I am still new to our community, but so far I feel I have been able to impact the women who have attended the Sacred Pregnancy retreat, and I AM Sisterhood retreat I've co-hosted with Jessie Bernstein through the Sacred Living Movement MD. By providing the platform for deep listening and self-growth for these women, they emerge into powerful community members. My wish is to continue supporting families as they prepare for the birth of their child and begin their Milk relationship. May word of mouth spread and I consistently provide the care and support local families and community members need to lead confident lives.
Two Saturdays ago, I made my way to the Edgewater Community Library in Edgewater, MD to attend a Babywearing International of Southern Maryland meeting. BWI of SoMD has various meeting times and locations, which you can check out on their “Free Meetings” page. The one at the Edgewater Library is usually held on the 3rd Saturday of the month at 9:30am (but double check their calendar before you head over).
The four volunteers at BWI of SoMD were (from left to right):
These volunteers were very knowledgeable of the many different types of baby carriers out there and helpful in finding the right fit for every parent that came in. They even gave prenatal advice to help parents-to-be! Libby took time to answer my questions and show me how to use a Meh Dai, a woven wrap, and a ring sling.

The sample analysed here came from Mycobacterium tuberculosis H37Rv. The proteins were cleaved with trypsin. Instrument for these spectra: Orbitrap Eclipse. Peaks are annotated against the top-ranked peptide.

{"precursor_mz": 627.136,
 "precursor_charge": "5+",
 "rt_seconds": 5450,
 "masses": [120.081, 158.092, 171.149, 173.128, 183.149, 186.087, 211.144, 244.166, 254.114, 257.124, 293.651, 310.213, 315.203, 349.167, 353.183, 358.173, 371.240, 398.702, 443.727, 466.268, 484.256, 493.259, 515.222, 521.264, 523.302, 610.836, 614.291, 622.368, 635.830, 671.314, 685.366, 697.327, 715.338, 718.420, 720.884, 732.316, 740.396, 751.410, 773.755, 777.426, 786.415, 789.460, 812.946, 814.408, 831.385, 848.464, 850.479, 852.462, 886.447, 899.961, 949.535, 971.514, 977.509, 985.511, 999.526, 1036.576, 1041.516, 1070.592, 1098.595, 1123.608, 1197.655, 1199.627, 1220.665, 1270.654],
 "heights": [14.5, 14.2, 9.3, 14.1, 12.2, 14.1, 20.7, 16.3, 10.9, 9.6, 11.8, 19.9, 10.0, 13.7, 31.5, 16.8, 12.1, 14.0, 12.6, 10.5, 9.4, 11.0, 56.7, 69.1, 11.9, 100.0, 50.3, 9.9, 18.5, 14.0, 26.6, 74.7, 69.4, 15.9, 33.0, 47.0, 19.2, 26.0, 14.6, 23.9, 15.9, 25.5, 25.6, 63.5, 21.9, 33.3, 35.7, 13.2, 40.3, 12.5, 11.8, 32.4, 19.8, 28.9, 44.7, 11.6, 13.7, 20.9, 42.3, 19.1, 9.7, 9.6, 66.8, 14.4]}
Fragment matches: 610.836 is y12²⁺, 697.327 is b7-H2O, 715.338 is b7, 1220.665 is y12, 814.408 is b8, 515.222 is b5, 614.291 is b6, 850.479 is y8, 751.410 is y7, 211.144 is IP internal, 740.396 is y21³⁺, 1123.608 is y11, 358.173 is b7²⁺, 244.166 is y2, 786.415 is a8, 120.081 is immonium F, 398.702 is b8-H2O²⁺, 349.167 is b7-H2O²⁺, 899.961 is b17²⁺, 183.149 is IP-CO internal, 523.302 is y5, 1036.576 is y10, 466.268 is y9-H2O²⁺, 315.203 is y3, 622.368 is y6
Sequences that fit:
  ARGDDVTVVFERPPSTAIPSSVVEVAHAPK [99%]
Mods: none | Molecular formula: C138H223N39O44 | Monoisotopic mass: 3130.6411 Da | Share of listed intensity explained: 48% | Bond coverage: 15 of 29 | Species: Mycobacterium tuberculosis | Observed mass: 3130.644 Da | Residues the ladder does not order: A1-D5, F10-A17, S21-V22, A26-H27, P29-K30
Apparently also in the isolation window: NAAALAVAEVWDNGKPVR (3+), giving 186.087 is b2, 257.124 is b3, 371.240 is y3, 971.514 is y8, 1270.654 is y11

Anyone who is interested in learning about babywearing and baby carriers is welcome to attend for free. BWI also offers a membership ($30/year) that allows parents to check out and borrow any carrier for one month at a time. This is a wonderful resource because as infants grow, their baby carrier needs change, so instead of investing a lot of money in a carrier that you may not need or use later, you can try on and check out one of their carriers. This particular chapter of BWI had 2 overflowing suitcases worth of carriers so there are plenty of options to choose from!
Babywearing International was founded in 2008 and has since grown to over 85 chapters throughout the United States. Their mission is “to promote babywearing as a universally accepted practice, with benefits for both child and caregiver, through education and support.” (1) Benefits to babywearing include: happy and healthy babies, bonding between parents/caregivers and babies, and comfort and convenience. There are lots of different carriers and BWI volunteers want to help teach parents about their different uses to maximize the benefits for parent and baby.
To find your local chapter, check out https://babywearinginternational.org/chapters/.
I'm thrilled to introduce you to Reagan Dickson, a local Maryland photographer and owner of Ash Grove Images. Her passion for life and laughter helps bring comfort, ease, and joy to her photography sessions that will give families memories that last for years. From maternity to newborn to family photos, she has a keen eye and a talent for capturing candid moments of sincere love and warmth.